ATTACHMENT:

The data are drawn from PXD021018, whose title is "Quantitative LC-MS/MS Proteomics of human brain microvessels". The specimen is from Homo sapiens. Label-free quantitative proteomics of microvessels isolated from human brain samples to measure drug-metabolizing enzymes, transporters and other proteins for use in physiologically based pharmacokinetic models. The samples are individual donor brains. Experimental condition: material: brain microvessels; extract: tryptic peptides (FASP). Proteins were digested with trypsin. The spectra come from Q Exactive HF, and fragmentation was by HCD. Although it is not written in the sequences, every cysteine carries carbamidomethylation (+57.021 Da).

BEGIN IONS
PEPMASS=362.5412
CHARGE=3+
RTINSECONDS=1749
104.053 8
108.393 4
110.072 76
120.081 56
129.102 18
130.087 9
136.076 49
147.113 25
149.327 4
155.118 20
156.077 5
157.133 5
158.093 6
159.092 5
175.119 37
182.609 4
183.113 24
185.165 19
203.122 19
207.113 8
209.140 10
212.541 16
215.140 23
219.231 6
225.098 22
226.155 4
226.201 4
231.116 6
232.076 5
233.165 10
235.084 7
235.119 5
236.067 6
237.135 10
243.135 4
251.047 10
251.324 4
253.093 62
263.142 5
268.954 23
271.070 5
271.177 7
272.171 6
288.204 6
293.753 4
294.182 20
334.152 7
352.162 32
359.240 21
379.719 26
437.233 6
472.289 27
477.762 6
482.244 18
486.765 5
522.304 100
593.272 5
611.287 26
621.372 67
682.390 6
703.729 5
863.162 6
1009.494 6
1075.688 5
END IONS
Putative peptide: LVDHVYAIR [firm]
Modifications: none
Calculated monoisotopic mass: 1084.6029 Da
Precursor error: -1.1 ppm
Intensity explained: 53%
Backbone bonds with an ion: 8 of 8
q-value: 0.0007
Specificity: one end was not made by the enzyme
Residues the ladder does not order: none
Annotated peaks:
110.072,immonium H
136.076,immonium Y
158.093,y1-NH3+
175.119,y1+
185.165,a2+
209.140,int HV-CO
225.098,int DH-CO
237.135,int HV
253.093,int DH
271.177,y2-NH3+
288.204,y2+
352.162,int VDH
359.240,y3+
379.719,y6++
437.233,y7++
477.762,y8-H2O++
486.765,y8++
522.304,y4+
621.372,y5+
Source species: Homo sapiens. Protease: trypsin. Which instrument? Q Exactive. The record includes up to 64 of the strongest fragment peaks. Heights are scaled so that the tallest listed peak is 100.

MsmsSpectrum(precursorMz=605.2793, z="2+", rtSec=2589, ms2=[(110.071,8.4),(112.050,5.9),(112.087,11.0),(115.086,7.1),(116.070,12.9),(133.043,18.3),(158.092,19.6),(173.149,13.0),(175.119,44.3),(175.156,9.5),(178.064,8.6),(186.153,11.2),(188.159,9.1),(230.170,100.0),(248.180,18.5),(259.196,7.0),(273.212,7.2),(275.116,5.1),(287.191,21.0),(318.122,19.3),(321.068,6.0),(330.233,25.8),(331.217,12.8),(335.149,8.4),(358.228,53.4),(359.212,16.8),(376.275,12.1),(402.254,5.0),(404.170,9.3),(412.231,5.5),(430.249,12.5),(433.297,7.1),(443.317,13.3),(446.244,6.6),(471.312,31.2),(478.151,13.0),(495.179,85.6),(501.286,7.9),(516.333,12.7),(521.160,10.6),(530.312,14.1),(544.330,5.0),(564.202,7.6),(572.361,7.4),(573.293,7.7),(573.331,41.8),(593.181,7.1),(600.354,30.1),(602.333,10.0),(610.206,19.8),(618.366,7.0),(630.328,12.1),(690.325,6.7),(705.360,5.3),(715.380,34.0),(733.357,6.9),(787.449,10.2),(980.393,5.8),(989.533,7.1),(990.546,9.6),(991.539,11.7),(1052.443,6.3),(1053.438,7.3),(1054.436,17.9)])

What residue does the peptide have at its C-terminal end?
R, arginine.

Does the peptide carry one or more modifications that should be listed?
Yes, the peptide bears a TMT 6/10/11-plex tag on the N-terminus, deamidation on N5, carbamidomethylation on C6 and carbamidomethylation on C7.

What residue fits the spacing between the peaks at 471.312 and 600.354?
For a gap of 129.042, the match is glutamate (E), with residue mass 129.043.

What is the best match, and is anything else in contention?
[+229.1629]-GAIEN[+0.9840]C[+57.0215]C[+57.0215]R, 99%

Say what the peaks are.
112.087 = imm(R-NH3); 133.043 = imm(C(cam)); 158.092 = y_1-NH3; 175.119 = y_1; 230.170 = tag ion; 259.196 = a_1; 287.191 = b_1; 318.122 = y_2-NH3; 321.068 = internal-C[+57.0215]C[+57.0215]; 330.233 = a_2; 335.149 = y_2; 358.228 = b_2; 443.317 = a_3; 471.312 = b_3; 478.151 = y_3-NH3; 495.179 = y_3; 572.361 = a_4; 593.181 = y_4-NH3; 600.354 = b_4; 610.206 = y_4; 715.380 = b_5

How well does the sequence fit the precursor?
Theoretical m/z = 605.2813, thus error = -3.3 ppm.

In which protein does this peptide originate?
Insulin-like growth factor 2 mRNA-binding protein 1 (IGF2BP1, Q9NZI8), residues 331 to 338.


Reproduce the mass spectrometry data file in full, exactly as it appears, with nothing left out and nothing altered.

The data are drawn from PXD021018, whose title is "Quantitative LC-MS/MS Proteomics of human brain microvessels". The specimen is from Homo sapiens. Label-free quantitative proteomics of microvessels isolated from human brain samples to measure drug-metabolizing enzymes, transporters and other proteins for use in physiologically based pharmacokinetic models. The samples are individual donor brains. Experimental condition: material: brain microvessels; extract: tryptic peptides (FASP). Proteins were digested with trypsin. The spectra come from Q Exactive HF, and fragmentation was by HCD. Although it is not written in the sequences, every cysteine carries carbamidomethylation (+57.021 Da).

BEGIN IONS
PEPMASS=362.5412
CHARGE=3+
RTINSECONDS=1749
104.053 8
108.393 4
110.072 76
120.081 56
129.102 18
130.087 9
136.076 49
147.113 25
149.327 4
155.118 20
156.077 5
157.133 5
158.093 6
159.092 5
175.119 37
182.609 4
183.113 24
185.165 19
203.122 19
207.113 8
209.140 10
212.541 16
215.140 23
219.231 6
225.098 22
226.155 4
226.201 4
231.116 6
232.076 5
233.165 10
235.084 7
235.119 5
236.067 6
237.135 10
243.135 4
251.047 10
251.324 4
253.093 62
263.142 5
268.954 23
271.070 5
271.177 7
272.171 6
288.204 6
293.753 4
294.182 20
334.152 7
352.162 32
359.240 21
379.719 26
437.233 6
472.289 27
477.762 6
482.244 18
486.765 5
522.304 100
593.272 5
611.287 26
621.372 67
682.390 6
703.729 5
863.162 6
1009.494 6
1075.688 5
END IONS
Putative peptide: LVDHVYAIR [firm]
Modifications: none
Calculated monoisotopic mass: 1084.6029 Da
Precursor error: -1.1 ppm
Intensity explained: 53%
Backbone bonds with an ion: 8 of 8
q-value: 0.0007
Specificity: one end was not made by the enzyme
Residues the ladder does not order: none
Annotated peaks:
110.072,immonium H
136.076,immonium Y
158.093,y1-NH3+
175.119,y1+
185.165,a2+
209.140,int HV-CO
225.098,int DH-CO
237.135,int HV
253.093,int DH
271.177,y2-NH3+
288.204,y2+
352.162,int VDH
359.240,y3+
379.719,y6++
437.233,y7++
477.762,y8-H2O++
486.765,y8++
522.304,y4+
621.372,y5+
Source species: Homo sapiens. Protease: trypsin. Which instrument? Q Exactive. The record includes up to 64 of the strongest fragment peaks. Heights are scaled so that the tallest listed peak is 100.

MsmsSpectrum(precursorMz=605.2793, z="2+", rtSec=2589, ms2=[(110.071,8.4),(112.050,5.9),(112.087,11.0),(115.086,7.1),(116.070,12.9),(133.043,18.3),(158.092,19.6),(173.149,13.0),(175.119,44.3),(175.156,9.5),(178.064,8.6),(186.153,11.2),(188.159,9.1),(230.170,100.0),(248.180,18.5),(259.196,7.0),(273.212,7.2),(275.116,5.1),(287.191,21.0),(318.122,19.3),(321.068,6.0),(330.233,25.8),(331.217,12.8),(335.149,8.4),(358.228,53.4),(359.212,16.8),(376.275,12.1),(402.254,5.0),(404.170,9.3),(412.231,5.5),(430.249,12.5),(433.297,7.1),(443.317,13.3),(446.244,6.6),(471.312,31.2),(478.151,13.0),(495.179,85.6),(501.286,7.9),(516.333,12.7),(521.160,10.6),(530.312,14.1),(544.330,5.0),(564.202,7.6),(572.361,7.4),(573.293,7.7),(573.331,41.8),(593.181,7.1),(600.354,30.1),(602.333,10.0),(610.206,19.8),(618.366,7.0),(630.328,12.1),(690.325,6.7),(705.360,5.3),(715.380,34.0),(733.357,6.9),(787.449,10.2),(980.393,5.8),(989.533,7.1),(990.546,9.6),(991.539,11.7),(1052.443,6.3),(1053.438,7.3),(1054.436,17.9)])

What residue does the peptide have at its C-terminal end?
R, arginine.

Does the peptide carry one or more modifications that should be listed?
Yes, the peptide bears a TMT 6/10/11-plex tag on the N-terminus, deamidation on N5, carbamidomethylation on C6 and carbamidomethylation on C7.

What residue fits the spacing between the peaks at 471.312 and 600.354?
For a gap of 129.042, the match is glutamate (E), with residue mass 129.043.

What is the best match, and is anything else in contention?
[+229.1629]-GAIEN[+0.9840]C[+57.0215]C[+57.0215]R, 99%

Say what the peaks are.
112.087 = imm(R-NH3); 133.043 = imm(C(cam)); 158.092 = y_1-NH3; 175.119 = y_1; 230.170 = tag ion; 259.196 = a_1; 287.191 = b_1; 318.122 = y_2-NH3; 321.068 = internal-C[+57.0215]C[+57.0215]; 330.233 = a_2; 335.149 = y_2; 358.228 = b_2; 443.317 = a_3; 471.312 = b_3; 478.151 = y_3-NH3; 495.179 = y_3; 572.361 = a_4; 593.181 = y_4-NH3; 600.354 = b_4; 610.206 = y_4; 715.380 = b_5

How well does the sequence fit the precursor?
Theoretical m/z = 605.2813, thus error = -3.3 ppm.

In which protein does this peptide originate?
Insulin-like growth factor 2 mRNA-binding protein 1 (IGF2BP1, Q9NZI8), residues 331 to 338.